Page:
Imani Wisdom's brainchild -- Pink Noire Publications -- has been known for her unpredictable style of storytelling. Now its founder is expanding the "pink and black" brand to shine on prolific artists. From the inspirationalist, Danica Worthy to bestselling author, Stacy Deanne, Pink Noire understand these talented individuals know how to express their craft through words, song, dance, and stroke of a brush.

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How This Little Girl Coped With Awkwardness

I remembered being the shy and quiet kid in grade school that stayed to herself because being around people was an uncomfortable experience. My big, round head, skinny, iddy-biddy legs, and glasses with bifocals (yes, bifocals at five year old), didn't help my awkwardness. I got teased, horribly. And to add insult to injury, I had a speech impediment.

Yes, I was one of those students you would see in the movies who gets thrown in their locker; or get tripped by the class jocky-jerk in the cafeteria while carrying a tray of food; or become a victim of innovative name-calling (or joning, in my later academic years); or find herself isolated not because she wanted to, but because no one could connect with her. I mean, I even thought being left-handed was strange.

My escape from the cruel and unforgiving world at that time was my vivid imagination. Those very images of whatever or whoever was my solace, and safe to say, still is. But I’d often wondered the disconnect I had with others. Of course I had a friend or two, and then later in high school I hung with a small group of quiet and reserved students like me but not with the popular cliques. Looking back on it, I find myself in the midst of quiet company today. Perhaps I haven’t outgrown the awkwardness, just find it comforting.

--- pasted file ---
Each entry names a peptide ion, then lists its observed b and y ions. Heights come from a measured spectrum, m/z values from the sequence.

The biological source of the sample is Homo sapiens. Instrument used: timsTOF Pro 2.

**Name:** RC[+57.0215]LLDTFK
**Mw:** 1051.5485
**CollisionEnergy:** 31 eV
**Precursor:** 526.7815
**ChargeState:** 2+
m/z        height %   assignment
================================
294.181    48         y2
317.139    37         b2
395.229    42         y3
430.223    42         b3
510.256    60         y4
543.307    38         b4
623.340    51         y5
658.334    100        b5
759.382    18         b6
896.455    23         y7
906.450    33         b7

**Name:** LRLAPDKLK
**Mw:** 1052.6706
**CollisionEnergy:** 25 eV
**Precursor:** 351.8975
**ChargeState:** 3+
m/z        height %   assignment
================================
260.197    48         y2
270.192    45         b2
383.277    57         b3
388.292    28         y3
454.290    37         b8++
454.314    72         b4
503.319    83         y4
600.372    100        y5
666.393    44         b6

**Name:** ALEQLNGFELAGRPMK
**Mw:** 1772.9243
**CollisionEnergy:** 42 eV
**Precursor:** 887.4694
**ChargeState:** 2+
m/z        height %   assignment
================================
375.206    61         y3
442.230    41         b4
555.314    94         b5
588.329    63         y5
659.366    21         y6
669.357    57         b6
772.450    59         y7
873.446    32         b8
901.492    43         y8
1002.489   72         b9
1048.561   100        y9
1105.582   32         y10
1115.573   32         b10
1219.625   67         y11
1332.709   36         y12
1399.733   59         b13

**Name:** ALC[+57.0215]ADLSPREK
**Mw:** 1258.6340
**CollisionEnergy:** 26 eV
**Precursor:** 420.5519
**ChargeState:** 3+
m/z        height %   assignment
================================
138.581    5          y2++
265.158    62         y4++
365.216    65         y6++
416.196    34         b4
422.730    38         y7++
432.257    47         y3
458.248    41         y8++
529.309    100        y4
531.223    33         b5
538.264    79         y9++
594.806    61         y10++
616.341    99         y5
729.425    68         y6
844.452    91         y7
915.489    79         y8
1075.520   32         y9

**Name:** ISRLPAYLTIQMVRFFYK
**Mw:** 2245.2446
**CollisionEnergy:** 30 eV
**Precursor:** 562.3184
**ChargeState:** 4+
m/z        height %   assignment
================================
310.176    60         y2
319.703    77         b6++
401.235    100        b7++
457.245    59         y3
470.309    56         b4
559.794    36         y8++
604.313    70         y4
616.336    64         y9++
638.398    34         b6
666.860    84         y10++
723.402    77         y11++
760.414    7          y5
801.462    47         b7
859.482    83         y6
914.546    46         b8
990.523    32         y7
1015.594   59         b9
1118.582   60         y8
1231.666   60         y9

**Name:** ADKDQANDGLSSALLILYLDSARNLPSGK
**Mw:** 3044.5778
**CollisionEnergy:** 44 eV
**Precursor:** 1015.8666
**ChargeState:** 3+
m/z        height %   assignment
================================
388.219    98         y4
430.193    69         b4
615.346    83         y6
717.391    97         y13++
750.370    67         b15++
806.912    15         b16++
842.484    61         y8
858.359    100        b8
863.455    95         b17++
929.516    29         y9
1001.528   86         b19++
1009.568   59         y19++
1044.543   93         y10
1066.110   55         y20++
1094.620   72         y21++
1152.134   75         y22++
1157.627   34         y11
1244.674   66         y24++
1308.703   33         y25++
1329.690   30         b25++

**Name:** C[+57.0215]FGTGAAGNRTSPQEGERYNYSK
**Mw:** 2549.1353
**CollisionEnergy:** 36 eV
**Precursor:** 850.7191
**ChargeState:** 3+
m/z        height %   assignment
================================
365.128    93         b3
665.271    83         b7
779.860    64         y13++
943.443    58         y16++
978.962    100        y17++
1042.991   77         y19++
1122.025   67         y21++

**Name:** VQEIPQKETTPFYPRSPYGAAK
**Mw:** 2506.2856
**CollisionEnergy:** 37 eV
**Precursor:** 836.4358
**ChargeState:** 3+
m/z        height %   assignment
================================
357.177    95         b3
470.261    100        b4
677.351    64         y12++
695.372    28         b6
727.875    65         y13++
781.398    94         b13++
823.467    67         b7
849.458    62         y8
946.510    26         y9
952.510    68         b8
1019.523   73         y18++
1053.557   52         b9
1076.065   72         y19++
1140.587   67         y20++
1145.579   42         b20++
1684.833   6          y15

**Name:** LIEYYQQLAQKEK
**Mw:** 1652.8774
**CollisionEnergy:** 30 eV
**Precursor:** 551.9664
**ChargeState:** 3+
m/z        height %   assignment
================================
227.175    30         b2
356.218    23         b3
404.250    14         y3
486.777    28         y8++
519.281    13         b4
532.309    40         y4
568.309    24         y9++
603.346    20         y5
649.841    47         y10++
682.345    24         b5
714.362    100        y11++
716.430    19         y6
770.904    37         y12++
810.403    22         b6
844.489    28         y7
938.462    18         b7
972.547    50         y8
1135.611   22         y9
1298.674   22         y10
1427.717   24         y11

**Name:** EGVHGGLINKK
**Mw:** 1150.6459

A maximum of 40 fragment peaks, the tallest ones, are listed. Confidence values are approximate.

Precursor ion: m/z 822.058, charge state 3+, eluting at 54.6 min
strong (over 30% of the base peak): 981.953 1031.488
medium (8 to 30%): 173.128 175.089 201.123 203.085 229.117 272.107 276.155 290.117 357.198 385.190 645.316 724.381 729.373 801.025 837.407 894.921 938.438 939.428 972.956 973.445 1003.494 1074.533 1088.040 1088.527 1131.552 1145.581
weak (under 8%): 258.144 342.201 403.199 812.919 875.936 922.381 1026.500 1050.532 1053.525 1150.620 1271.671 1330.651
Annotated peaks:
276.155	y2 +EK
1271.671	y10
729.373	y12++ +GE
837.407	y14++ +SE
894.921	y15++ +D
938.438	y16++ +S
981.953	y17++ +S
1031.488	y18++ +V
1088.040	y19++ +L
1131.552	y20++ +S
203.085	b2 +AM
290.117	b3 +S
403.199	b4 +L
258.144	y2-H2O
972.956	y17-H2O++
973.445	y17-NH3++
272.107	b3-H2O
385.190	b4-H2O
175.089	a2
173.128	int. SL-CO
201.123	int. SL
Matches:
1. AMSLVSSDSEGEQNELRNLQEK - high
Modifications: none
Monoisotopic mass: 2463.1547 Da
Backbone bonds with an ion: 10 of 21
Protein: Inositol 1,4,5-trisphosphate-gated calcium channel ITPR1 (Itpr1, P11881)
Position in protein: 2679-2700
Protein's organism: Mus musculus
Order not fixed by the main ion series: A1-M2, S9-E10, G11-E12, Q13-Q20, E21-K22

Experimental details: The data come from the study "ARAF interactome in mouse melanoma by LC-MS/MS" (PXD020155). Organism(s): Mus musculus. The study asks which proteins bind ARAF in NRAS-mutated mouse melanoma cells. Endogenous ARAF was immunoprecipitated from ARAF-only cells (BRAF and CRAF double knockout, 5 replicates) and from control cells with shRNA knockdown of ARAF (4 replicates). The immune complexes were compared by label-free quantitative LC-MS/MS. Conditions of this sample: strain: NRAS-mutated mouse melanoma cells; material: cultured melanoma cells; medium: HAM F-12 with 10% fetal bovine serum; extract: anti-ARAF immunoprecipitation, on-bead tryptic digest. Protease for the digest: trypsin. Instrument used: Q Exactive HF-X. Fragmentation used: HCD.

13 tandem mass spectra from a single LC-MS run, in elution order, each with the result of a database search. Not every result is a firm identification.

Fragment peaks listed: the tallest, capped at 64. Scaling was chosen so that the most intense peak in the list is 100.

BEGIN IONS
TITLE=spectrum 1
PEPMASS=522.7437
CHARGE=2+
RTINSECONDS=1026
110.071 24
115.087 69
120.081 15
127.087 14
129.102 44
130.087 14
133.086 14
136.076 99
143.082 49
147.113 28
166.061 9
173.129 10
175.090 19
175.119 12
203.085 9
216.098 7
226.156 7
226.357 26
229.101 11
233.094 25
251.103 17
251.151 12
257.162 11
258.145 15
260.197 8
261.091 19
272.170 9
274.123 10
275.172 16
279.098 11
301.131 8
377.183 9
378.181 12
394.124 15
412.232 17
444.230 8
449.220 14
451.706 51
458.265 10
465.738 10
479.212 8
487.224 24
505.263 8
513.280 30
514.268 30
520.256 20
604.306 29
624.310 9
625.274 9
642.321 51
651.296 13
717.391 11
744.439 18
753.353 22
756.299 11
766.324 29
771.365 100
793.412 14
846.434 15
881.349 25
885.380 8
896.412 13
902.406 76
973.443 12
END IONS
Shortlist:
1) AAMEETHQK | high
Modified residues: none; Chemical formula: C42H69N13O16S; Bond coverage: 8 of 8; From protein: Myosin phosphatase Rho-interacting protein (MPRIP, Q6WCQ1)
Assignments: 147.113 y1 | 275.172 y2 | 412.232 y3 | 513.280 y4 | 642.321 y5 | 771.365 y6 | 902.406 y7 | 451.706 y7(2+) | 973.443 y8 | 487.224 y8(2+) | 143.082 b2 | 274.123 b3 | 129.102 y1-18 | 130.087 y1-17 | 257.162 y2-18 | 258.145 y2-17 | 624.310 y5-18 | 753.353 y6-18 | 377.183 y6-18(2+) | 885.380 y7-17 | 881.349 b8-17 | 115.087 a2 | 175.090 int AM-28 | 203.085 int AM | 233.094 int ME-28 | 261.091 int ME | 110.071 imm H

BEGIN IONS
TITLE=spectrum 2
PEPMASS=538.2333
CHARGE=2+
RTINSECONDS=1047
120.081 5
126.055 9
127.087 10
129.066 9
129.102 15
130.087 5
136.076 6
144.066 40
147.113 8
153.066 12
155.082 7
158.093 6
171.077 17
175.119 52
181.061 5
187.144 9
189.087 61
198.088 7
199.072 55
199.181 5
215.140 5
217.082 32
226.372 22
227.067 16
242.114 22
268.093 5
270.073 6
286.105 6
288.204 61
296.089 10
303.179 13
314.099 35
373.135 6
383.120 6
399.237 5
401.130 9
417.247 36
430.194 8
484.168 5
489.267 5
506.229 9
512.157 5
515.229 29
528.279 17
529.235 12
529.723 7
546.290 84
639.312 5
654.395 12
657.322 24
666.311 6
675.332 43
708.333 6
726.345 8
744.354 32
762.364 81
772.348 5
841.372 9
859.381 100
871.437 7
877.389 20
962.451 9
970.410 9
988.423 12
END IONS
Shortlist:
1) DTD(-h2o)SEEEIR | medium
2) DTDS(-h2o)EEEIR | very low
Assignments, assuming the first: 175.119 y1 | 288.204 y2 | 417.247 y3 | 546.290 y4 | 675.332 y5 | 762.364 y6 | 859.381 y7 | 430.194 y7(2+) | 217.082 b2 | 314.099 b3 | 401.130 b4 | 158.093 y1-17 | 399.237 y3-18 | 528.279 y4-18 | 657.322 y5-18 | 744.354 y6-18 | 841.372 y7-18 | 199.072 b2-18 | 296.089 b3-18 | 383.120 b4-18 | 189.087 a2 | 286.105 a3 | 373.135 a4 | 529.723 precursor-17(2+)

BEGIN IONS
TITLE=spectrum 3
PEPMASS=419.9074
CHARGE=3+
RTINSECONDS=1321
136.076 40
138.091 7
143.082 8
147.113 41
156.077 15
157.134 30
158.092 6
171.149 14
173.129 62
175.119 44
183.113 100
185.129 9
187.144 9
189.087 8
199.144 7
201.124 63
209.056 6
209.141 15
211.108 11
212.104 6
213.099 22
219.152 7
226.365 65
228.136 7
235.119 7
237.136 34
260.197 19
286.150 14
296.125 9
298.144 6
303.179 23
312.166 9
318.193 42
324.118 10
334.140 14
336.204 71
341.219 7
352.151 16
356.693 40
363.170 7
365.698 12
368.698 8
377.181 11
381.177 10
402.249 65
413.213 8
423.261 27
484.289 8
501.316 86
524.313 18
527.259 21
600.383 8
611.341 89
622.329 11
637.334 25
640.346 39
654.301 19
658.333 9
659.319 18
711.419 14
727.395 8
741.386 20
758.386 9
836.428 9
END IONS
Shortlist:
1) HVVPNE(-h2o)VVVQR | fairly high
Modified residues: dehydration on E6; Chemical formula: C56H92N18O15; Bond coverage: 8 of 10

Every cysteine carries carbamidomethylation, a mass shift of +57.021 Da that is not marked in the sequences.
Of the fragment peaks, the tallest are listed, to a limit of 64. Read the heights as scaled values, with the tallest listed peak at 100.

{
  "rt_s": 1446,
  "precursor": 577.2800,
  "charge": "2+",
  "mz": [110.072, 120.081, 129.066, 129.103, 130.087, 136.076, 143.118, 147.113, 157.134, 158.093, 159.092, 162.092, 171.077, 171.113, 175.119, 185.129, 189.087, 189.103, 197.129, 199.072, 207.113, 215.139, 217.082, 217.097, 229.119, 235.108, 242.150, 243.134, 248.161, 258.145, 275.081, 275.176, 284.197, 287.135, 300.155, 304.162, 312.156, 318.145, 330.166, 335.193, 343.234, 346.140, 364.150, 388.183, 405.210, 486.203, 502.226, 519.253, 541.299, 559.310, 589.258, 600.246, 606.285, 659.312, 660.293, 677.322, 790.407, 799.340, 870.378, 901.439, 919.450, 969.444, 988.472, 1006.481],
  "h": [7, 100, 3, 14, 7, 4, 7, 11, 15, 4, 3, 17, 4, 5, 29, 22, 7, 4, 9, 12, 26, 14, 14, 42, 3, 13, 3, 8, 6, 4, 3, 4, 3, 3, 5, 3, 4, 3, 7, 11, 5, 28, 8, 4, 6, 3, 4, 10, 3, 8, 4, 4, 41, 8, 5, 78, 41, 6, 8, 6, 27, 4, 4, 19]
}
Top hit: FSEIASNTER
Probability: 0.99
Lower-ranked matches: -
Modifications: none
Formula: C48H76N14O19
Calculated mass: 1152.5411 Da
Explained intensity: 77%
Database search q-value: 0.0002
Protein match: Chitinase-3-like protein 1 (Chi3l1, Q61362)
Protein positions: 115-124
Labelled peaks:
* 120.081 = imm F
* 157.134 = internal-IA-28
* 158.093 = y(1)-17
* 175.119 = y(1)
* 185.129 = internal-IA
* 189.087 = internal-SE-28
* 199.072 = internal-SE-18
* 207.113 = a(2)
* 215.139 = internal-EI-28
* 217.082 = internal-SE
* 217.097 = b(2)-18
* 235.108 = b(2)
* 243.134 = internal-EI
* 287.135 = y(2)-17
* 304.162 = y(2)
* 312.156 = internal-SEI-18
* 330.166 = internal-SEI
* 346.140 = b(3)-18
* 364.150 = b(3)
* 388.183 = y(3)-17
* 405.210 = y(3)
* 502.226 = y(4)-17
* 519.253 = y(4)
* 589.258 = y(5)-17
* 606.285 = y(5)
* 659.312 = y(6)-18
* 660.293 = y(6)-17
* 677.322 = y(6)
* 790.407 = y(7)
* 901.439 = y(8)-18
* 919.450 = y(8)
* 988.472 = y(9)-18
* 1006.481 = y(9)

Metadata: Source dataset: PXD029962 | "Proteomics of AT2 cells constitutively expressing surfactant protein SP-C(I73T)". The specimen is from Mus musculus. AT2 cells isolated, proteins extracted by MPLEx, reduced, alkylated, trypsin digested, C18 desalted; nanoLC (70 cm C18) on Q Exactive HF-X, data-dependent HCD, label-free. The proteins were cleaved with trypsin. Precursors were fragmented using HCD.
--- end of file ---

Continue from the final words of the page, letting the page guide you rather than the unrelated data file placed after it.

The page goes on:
This trend, if you want to call it that, frenzied through my adult years. The unforgettable twenties – a time period we thought we knew it all, and most likely tried to do it all. The unimaginable thirties, when life reminds you aren't twenty anymore. And of course, the forties, when you look back the last twenty years and ask yourself: “Did I really do that?”

For me when I look back and remembered the years of awkwardness, being uncomfortable in large crowds, or having me time like an event for the ages, I thought they were antisocial tendencies, a desire of not wanting to be around people. Then one day I read an interesting article about the traits of introversion and career choices.

Introversion, according to the Free Online Dictionary, is the directing interesting inwards towards one thought and feelings rather than towards the external world or making social contacts, or the act of directing one’s interests or to things within self. However in Imani’s world: I don’t see people or conversations in black and white; I see everything as an in-between, straight-forward without small-talk, and yet sit back and quietly observe the minute details of living things: The way people carrying themselves; such as, speaking, their body language, and even how they blink.

In retrospect, I've done all of those things, including daydream my way through twelve years of grade, middle, and high school. My introverted personality became an open door to many opportunities. Sounds crazy, but it has.

Another thing I've learned is the difference between shyness and introversion. Shyness, according to Susan Cain of Psychology Today, wrote, “Shyness is the fear of negative judgment, and introversion is a preference for quiet, minimally stimulating environments”. The vast misconception of these traits isn't unusual. I didn't comprehend the definitions until later in my adult years, and even then I had the notion of introverted-souls were creepy for the outlandish.

Now that I've reached the fabulous age of forty-two, I've come to terms of who I am. I’m a lot more than just a writer and storyteller, but been blessed with a unique personality. I used to ask God what was wrong with me: Am I a defect. Why do I feel ill at ease around people?

But you know, I had to stop questioning His intention and live life. My introverted personality was by far no accident whatsoever! And it also don’t matter what others think, but how I respond.

Wouldn't it be something else if I go back in time to that bighead kid with skinny iddy-biddy legs, and look into her heavily-lined bifocals to tell her she isn't strange or awkward. Then I will also add: Continue to daydream and act out those daydreams into stories with your dolls. Because you just never know, your imagination could just payoff. 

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